Ian Boyd thinks Georgia’s best hope for slowing down Oklahoma’s juggernaut of an offense is to deploy its 2-4-5 nickel package more than usual.
This set allows them to keep Carter and Davin Bellamy on the field, bumps strong side end Jonathan Ledbetter inside, and relegates a nose tackle to the bench. They could stick with their normal three-down front and replace both OLBs with DBs, but that would not get the best 11 on the field. Carter and Bellamy can drop into coverage, so this allows Georgia to bring three/four-man pressures that include Smith (5.5 sacks on the year), hopefully flushing Mayfield toward OLBs.
The advantage that SEC teams typically have over Big 12 squads is on the lines, where future pro pass rushers can bust protections without blitzing and thwart a spread offense’s desire to flood the field with receivers. That’s more difficult against OU, which has a strong OL and a QB who’s extended plays against good lines like Ohio State’s, TCU’s, and Auburn’s. Georgia has to get as many of its best athletes on the field as it can to send pressure at Mayfield.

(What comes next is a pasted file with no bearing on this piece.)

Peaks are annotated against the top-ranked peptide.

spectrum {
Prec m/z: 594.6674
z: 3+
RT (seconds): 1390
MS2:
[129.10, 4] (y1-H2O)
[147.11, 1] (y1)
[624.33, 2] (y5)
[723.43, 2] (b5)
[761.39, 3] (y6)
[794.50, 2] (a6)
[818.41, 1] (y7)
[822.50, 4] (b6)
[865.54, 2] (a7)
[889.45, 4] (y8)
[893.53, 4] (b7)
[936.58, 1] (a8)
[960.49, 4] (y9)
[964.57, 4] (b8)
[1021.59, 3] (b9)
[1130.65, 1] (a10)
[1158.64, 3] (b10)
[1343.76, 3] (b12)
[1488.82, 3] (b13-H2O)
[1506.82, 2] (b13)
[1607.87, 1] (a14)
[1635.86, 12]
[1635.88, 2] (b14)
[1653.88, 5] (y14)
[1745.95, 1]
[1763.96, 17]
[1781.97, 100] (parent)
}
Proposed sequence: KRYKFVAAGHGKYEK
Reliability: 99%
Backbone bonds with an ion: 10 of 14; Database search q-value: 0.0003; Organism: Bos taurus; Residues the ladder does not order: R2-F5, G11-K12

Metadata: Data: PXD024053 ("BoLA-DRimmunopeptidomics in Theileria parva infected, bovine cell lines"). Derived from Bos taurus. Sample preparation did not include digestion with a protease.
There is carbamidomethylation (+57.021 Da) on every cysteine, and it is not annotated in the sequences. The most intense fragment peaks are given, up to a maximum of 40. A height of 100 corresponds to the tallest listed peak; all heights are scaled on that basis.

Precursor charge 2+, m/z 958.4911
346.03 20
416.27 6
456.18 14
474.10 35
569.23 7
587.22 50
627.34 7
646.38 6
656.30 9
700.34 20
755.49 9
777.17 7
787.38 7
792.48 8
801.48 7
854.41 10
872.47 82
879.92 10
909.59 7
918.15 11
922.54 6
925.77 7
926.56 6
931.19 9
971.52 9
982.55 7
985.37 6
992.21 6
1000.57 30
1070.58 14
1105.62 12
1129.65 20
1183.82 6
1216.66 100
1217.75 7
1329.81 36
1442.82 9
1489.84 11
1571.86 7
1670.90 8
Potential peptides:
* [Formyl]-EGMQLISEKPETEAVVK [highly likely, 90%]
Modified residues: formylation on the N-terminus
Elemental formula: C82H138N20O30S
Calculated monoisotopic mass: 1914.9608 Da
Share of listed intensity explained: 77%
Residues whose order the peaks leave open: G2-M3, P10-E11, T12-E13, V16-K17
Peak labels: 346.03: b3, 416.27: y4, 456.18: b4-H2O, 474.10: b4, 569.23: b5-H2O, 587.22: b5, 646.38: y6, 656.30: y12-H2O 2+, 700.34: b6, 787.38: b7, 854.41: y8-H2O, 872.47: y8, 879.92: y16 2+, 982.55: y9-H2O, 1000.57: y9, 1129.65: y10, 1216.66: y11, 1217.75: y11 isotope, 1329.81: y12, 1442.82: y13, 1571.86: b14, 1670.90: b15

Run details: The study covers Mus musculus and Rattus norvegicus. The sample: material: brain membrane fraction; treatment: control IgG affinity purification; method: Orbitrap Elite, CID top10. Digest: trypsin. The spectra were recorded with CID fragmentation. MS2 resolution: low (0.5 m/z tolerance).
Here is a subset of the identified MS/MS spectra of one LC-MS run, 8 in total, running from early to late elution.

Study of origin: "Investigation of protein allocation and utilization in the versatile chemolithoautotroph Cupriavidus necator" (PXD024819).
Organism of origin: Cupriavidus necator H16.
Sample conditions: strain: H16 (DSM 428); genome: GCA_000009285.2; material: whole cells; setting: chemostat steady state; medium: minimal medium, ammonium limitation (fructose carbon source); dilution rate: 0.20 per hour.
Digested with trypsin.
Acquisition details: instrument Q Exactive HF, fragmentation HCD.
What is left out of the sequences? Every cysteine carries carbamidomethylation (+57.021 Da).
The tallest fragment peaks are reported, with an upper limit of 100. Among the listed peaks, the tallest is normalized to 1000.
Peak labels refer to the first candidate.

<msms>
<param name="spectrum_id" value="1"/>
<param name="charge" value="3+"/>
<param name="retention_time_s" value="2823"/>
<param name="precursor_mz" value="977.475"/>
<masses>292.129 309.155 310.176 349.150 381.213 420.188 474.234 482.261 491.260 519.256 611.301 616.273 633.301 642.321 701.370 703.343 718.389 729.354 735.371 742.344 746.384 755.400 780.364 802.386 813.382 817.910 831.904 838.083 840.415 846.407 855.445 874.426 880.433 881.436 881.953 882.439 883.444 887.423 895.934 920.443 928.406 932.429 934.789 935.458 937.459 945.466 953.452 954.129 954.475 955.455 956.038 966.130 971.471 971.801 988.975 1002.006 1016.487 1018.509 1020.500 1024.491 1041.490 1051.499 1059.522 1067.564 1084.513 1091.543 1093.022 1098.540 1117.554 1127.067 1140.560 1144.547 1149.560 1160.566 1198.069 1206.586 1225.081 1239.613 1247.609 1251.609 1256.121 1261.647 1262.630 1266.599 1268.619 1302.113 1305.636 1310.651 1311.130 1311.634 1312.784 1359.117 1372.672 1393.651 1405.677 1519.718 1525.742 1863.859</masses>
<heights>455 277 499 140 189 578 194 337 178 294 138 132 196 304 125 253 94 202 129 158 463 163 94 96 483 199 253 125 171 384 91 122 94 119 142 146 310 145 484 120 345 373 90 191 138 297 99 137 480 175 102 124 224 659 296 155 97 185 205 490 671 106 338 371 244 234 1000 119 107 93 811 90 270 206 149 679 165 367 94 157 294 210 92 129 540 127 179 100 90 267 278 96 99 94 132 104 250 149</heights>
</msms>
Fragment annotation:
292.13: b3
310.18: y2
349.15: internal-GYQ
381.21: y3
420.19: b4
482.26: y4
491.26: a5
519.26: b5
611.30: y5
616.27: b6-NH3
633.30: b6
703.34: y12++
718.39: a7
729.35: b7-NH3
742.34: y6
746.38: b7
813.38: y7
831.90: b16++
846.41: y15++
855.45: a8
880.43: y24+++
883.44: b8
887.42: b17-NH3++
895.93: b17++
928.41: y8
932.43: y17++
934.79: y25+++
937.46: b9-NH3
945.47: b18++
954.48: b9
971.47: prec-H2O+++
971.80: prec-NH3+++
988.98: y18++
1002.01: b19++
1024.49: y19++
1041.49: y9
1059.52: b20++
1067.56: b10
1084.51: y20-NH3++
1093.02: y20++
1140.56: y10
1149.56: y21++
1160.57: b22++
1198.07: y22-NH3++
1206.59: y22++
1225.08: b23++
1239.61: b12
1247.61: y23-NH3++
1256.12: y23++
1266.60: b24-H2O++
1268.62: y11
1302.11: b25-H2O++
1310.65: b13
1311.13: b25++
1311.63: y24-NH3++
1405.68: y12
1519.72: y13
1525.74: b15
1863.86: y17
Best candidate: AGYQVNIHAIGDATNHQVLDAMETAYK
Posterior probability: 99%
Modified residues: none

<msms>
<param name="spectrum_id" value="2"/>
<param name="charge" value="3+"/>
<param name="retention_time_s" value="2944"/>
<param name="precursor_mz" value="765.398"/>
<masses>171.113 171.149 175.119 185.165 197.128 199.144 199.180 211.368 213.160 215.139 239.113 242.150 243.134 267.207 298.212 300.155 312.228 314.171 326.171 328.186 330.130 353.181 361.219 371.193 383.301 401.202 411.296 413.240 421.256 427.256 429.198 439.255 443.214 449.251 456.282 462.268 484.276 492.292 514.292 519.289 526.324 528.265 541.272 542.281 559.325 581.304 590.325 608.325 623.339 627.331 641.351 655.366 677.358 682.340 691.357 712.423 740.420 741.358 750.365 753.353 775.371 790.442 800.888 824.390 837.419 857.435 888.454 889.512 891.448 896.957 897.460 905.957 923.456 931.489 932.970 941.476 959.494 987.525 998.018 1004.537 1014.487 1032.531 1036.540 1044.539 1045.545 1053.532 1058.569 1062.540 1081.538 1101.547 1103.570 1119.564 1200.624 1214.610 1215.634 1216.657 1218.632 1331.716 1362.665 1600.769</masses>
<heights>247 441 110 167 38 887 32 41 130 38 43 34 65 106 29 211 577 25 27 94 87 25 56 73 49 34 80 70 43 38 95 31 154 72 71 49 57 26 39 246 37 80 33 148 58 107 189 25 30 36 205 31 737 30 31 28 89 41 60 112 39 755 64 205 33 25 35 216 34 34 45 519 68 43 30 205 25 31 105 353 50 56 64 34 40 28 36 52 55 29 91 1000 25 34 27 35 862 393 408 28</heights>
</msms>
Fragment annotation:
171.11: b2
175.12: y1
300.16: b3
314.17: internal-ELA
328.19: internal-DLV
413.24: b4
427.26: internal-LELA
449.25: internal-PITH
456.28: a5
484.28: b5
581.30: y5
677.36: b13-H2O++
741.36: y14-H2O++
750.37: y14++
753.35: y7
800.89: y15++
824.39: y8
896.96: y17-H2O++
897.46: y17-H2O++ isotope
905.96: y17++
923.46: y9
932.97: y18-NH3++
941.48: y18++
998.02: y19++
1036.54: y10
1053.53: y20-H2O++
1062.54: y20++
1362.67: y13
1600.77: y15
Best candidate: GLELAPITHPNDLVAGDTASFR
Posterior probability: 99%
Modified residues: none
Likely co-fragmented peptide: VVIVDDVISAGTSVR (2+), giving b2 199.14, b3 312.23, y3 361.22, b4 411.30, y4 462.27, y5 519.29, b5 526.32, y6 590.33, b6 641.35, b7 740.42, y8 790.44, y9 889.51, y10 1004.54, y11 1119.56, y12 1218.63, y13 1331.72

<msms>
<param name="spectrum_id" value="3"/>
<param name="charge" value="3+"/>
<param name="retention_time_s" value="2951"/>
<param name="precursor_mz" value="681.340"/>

We’ve seen a few national champs with balanced offensive attacks that feature smart, veteran passers throwing to receiving corps keyed by problematic TEs. If Georgia is going to put a stop to that, it’ll need to attack Mayfield and cut off the head of the snake. And to do that, it’ll need to exemplify the SEC’s reputation for having the biggest and most freakish athletes in the trenches.
I don’t think there’s any question that Bellamy and Carter have to step up and provide the kind of games they did against Notre Dame and in the SECCG for Georgia’s defense to be effective against Mayfield and Company. (I’m taking it as a given that Roquan will be Roquan.) But I’m wondering if D’Andre Walker and Walter Grant won’t need to have a couple of moments of their own, too.
It’s gonna be a helluva chess match, that’s for sure.